5 New Must-Reads for Nursing Students
A variety of books were released in 2013 that highlight the scientific, psychological, and personal aspects of nursing that make this field so unique. Whether you are looking to advance your clinical knowledge or renew your sense of motivation, these nursing books can help set your professional direction for the upcoming year.
Taking the time to read just one of these books may bring you new insights, a moment to laugh, or inspiration to try new techniques and interventions with your patients.
1. What I Wish I Knew about Nursing: Real Advice from Real Nurses on How to Deeply Care for Patients While Still Caring for Yourself by Allie Wilson and Marty Wilson (November 28, 2013)
Any nurse will probably tell you that the nursing profession has thrown them some curveballs. While there is no way to prepare for every situation, British nurse-turned-author Allie Wilson gathered real-life stories from nurses around the world for compilation in this heartwarming and comical book. As a $2.99 e-book download from Amazon, this easy-reading text brings encouragement and inspiration that even a busy nurse will have time to read.
2. Care Coordination: The Game Changer – How Nursing Is Revolutionizing Quality Care edited by Gerrie Lamb, PhD, RN, FAAN (December 1, 2013)
Exploring the benefit and necessity of quality care coordination and how the Affordable Care Act will influence its use, editor Gerri Lamb, PhD, RN, FAAN, and a team of more than 20 contributors from the nation’s leading health systems and academic institutions weigh in on the issue. Focusing on the nurse’s role in care coordination, this text offers insights and case studies plus full-circle analysis of issues that include the nurse’s role, effective models for implementation, quality and safety issues, health IT, and more.
3. I Wasn’t Strong Like This When I Started Out: True Stories of Becoming a Nurse, edited by Lee Gutkind (April 9, 2013)
In this book, nurses provide their own narratives of the many nursing firsts — first sticks, first births, and first deaths — and they offer honest perspectives on what keeps them coming back for more. Their candid stories reflect the joys and struggles of nursing and tackle burnout, bureaucracy, and what it takes to care for others with empathy and professionalism.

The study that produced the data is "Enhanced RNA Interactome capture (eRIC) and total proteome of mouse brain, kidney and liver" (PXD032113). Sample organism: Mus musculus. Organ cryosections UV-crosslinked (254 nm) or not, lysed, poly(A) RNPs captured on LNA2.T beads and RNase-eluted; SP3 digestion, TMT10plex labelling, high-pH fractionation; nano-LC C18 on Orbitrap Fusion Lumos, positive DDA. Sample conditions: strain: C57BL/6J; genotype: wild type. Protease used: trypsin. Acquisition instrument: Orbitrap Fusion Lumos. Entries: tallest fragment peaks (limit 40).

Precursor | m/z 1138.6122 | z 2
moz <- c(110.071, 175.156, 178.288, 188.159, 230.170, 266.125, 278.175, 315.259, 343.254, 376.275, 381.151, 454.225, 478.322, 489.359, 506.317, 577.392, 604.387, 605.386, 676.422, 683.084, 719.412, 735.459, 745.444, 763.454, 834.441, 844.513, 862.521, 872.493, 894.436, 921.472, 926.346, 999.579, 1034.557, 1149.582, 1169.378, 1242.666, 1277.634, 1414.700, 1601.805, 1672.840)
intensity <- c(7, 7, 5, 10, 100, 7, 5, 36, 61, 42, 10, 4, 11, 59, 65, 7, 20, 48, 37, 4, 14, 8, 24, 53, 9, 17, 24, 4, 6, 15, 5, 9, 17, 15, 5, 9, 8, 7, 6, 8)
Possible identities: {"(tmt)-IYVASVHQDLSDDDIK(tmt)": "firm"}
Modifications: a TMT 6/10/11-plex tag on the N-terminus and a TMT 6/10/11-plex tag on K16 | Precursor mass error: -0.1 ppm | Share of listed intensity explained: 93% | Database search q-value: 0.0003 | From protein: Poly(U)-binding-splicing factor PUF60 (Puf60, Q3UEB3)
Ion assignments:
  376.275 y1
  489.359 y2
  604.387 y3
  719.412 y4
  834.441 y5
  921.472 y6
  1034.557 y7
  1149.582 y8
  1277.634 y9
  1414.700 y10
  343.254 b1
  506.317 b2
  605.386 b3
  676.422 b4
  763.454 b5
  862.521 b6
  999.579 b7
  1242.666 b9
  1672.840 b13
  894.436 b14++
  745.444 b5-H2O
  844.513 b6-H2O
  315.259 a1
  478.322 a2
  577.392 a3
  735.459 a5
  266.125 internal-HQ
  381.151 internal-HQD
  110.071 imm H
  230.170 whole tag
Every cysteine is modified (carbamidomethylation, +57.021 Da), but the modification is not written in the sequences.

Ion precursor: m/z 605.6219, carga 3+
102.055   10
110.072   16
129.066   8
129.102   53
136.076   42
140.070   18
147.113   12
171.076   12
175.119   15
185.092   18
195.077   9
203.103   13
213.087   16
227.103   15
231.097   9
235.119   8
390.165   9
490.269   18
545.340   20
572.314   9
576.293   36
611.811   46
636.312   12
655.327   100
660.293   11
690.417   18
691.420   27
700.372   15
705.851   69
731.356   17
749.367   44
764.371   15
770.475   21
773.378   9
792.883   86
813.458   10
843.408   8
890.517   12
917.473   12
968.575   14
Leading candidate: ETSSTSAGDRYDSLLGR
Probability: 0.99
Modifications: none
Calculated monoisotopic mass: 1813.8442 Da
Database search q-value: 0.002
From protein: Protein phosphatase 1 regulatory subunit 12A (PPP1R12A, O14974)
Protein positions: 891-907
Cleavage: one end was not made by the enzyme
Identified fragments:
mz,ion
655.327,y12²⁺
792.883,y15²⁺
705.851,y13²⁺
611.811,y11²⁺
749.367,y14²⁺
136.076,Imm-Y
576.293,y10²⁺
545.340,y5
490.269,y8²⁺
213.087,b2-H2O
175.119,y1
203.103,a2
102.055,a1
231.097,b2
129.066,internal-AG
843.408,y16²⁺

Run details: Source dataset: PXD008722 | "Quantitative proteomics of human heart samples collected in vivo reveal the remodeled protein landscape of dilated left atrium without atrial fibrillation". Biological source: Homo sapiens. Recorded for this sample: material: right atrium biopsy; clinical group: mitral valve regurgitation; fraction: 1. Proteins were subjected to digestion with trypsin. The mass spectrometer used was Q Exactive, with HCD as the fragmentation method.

4. Operation Flight Nurse: Real-Life Medical Emergencies by David Kaniecki (July 24, 2013)
The rush of adrenaline isn’t the only driving force that pushed acute care nurse practitioner and author David M. Kaniecki to write this personal reflection of life-flight nursing. Using examples from his own time as a member of the Cleveland Clinic Critical Care Transport Team, Kaniecki connects each situation to a unique teaching moment. Designed for readers with or without a medical background, the book takes the time to explain the medical conditions and diseases associated with each story.
5. Research for Advanced Practice Nurses, Second Edition: From Evidence to Practice by Magdalena Mateo, PhD, RN, FAAN, and Marquis Foreman, PhD, RN, FAAN (October 28, 2013)
Advanced practice nursing emphasizes the application of evidence-based approaches and analysis. In this second edition, authors and nursing research educators Magdalena Mateo, PhD, RN, FAAN, and Marquis Foreman, PhD, RN, FAAN, provide nurses with the tools needed to properly analyze and interpret research data for safe implementation in their own patient-care environment. The book is designed for use by graduate students, administrators, and managers. Research for Advanced Practice Nurses comes with an interactive PDF that offers reusable templates, and the e-book version provides question-and-answer audio/video formats.